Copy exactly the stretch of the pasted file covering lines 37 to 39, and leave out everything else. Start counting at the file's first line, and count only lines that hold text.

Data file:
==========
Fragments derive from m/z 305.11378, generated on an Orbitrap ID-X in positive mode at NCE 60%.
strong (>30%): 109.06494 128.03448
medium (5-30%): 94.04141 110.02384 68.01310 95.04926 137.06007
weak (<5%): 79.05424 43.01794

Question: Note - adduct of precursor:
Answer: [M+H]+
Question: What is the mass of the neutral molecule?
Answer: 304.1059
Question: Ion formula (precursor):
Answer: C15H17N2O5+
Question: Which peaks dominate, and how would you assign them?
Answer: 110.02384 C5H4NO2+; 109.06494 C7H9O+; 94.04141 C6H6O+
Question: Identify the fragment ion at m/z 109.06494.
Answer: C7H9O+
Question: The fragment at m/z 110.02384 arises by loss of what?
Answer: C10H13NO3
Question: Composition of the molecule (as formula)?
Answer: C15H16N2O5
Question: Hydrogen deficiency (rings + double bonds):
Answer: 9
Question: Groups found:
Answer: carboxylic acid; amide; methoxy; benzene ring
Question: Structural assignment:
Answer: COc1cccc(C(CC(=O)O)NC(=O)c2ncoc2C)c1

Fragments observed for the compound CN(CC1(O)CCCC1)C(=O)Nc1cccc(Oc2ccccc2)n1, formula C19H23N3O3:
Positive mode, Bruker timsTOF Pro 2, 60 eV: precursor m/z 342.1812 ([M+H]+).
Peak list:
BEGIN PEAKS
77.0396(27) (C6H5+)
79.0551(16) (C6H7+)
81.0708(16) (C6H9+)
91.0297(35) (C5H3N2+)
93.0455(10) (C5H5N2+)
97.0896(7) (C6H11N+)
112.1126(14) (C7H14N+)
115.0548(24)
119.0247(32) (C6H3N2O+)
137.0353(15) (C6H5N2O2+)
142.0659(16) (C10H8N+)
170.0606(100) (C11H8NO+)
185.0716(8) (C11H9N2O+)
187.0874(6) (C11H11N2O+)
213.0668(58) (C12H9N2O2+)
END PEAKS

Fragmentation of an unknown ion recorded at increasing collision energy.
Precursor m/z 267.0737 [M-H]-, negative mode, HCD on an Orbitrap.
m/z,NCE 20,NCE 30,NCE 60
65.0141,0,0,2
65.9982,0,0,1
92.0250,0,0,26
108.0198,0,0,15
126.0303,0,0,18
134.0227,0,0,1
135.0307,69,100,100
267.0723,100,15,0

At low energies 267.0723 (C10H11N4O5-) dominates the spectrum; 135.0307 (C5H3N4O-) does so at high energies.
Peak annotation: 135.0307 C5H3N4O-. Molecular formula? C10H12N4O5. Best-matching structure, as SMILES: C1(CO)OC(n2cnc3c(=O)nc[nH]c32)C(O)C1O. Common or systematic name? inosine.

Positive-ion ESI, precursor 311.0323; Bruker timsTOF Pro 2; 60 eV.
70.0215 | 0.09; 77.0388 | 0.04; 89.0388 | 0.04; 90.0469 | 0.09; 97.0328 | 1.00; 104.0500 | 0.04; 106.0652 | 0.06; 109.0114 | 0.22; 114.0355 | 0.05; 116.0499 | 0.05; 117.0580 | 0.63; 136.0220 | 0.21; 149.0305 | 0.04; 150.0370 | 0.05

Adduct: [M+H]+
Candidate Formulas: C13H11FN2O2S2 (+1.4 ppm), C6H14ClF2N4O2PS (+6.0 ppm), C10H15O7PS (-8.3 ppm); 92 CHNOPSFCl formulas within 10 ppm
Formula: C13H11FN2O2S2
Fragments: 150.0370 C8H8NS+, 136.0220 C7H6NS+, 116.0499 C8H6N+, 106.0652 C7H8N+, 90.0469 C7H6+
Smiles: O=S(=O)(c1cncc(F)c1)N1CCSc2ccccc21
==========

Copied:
119.0247(32) (C6H3N2O+)
137.0353(15) (C6H5N2O2+)
142.0659(16) (C10H8N+)